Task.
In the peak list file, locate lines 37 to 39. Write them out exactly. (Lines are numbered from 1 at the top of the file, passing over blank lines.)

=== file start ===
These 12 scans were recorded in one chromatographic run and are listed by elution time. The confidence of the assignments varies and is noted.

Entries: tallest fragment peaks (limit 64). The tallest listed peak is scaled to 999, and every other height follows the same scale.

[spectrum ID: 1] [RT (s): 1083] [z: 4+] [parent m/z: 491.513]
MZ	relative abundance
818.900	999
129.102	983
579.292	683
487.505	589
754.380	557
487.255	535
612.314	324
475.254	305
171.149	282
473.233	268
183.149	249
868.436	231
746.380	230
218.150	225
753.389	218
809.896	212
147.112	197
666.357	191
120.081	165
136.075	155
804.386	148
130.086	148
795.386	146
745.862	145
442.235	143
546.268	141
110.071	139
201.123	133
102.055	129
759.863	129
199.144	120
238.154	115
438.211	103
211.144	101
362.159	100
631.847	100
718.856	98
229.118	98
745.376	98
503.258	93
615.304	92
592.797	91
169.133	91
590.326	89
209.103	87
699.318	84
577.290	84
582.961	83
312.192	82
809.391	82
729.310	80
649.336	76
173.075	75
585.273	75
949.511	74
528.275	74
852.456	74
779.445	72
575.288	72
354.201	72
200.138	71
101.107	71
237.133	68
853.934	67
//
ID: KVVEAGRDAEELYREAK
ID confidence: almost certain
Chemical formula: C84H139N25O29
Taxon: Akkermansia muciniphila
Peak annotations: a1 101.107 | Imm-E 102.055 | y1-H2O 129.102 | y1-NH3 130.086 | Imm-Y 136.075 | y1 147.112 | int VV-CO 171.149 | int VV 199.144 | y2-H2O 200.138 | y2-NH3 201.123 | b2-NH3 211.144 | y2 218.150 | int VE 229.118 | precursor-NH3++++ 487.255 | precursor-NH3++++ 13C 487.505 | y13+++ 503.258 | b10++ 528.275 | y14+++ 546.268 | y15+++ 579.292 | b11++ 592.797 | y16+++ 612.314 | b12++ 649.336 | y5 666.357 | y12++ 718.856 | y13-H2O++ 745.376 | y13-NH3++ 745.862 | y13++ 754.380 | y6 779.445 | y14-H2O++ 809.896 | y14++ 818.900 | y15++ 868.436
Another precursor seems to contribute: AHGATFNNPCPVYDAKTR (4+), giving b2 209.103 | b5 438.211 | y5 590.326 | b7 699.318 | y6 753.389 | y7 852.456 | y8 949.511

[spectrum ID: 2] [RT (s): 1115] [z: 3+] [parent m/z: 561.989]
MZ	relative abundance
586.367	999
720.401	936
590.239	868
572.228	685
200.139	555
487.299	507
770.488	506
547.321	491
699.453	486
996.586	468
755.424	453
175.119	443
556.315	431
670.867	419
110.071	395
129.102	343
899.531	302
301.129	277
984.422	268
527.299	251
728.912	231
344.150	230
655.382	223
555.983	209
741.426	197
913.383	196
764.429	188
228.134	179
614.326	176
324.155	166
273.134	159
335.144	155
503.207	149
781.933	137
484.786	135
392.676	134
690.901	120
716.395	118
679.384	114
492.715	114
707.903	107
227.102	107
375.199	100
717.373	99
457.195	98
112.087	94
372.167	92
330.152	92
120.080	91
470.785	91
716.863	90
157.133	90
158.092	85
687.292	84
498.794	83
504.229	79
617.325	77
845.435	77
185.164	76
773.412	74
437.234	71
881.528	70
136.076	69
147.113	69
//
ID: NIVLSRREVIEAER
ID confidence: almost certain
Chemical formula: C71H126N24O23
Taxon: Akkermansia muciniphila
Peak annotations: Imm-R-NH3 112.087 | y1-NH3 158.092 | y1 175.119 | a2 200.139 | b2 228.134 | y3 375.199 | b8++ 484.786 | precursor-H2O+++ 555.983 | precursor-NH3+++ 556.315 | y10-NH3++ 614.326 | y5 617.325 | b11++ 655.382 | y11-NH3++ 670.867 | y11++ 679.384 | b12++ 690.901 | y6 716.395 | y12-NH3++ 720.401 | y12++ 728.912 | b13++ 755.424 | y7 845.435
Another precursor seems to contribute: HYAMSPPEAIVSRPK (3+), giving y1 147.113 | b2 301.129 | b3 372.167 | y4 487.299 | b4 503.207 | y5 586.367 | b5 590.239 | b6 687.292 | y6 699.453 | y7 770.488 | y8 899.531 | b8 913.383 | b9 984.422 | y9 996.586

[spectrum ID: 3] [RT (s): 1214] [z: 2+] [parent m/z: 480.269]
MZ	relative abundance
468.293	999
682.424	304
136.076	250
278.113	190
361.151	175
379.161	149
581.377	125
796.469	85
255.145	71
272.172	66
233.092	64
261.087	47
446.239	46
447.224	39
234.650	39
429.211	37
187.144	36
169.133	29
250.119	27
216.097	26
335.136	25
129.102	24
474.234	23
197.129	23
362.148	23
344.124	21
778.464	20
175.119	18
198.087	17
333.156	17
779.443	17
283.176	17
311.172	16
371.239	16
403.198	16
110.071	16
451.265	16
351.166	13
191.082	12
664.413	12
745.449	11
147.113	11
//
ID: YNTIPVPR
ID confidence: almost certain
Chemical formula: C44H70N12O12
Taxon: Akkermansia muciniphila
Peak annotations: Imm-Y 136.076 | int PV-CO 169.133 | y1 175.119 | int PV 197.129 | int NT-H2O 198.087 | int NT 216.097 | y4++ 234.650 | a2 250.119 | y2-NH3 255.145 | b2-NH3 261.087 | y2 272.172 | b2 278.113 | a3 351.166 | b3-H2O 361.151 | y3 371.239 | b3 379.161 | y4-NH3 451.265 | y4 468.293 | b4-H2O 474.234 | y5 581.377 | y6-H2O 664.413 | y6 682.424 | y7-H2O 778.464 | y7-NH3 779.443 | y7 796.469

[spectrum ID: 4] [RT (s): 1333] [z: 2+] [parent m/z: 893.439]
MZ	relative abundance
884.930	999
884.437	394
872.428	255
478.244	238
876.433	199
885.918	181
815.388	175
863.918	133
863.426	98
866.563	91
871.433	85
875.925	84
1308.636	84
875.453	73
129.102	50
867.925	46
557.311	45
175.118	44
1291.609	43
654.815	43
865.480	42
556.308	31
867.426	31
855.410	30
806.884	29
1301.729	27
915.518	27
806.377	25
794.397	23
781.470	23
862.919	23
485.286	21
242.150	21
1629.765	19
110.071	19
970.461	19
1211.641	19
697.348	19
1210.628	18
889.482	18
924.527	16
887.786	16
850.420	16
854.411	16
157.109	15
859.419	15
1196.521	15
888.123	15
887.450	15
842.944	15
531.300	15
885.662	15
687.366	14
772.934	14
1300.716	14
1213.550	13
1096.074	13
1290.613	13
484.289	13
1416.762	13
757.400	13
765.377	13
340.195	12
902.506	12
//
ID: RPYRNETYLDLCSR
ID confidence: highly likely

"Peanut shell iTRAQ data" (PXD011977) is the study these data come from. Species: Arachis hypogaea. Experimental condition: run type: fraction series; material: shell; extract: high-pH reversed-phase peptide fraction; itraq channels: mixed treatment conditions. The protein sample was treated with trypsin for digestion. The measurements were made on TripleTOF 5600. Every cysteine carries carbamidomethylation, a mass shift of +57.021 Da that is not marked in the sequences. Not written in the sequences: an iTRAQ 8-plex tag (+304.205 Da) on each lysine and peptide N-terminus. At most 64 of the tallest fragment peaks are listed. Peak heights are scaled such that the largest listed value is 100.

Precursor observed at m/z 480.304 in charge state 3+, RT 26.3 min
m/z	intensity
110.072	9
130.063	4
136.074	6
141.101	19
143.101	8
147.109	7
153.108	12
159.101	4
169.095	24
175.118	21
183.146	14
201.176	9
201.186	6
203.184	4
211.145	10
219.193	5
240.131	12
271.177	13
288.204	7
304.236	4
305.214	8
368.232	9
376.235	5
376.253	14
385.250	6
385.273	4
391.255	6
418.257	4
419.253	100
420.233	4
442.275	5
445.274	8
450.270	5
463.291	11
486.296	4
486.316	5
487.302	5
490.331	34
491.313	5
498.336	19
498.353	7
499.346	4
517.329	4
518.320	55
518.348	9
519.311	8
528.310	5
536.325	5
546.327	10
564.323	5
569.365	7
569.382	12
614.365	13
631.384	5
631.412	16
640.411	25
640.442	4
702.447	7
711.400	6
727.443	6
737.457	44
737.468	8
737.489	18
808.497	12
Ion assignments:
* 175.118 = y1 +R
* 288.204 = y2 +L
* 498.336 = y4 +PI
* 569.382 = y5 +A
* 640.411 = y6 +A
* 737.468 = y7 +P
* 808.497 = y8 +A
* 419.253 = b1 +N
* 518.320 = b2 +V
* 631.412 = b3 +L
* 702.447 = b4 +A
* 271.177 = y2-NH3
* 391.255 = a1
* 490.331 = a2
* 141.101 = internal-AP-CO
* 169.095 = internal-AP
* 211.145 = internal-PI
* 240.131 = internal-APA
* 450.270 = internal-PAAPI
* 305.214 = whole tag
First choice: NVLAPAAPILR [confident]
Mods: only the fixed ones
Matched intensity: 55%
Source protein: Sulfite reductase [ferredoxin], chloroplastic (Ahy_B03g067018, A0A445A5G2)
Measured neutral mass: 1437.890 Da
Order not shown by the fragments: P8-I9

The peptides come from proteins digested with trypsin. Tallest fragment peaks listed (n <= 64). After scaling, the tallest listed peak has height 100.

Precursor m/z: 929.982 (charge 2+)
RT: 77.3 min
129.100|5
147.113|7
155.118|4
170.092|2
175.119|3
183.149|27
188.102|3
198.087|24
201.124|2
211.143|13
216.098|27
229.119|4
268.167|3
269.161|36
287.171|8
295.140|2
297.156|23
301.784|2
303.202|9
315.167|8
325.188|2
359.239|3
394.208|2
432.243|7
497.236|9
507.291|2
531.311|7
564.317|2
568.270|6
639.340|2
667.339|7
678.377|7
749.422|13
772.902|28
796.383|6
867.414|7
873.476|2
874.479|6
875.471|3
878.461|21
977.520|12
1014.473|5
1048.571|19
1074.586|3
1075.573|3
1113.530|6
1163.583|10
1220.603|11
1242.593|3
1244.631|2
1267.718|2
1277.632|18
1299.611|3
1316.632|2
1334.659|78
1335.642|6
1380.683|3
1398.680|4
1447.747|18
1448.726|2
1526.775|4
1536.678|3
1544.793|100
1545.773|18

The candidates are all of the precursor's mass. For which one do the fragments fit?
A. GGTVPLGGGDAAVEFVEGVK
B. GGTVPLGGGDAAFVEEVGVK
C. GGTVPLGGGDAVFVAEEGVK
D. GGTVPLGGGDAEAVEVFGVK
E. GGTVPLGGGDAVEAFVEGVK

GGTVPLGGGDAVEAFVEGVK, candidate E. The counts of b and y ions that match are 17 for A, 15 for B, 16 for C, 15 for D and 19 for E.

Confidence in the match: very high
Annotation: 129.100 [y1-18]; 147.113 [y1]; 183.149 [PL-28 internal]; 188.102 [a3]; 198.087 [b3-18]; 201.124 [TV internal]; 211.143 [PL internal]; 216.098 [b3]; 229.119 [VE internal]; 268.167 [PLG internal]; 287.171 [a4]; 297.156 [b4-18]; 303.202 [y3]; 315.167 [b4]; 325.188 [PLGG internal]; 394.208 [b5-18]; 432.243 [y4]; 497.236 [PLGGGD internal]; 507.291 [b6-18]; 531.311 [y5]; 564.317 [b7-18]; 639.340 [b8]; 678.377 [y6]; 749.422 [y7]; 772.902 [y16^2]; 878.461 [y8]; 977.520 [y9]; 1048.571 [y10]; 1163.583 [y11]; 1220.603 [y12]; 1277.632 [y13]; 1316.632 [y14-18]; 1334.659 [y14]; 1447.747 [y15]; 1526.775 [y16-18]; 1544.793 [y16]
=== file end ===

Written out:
438.211	103
211.144	101
362.159	100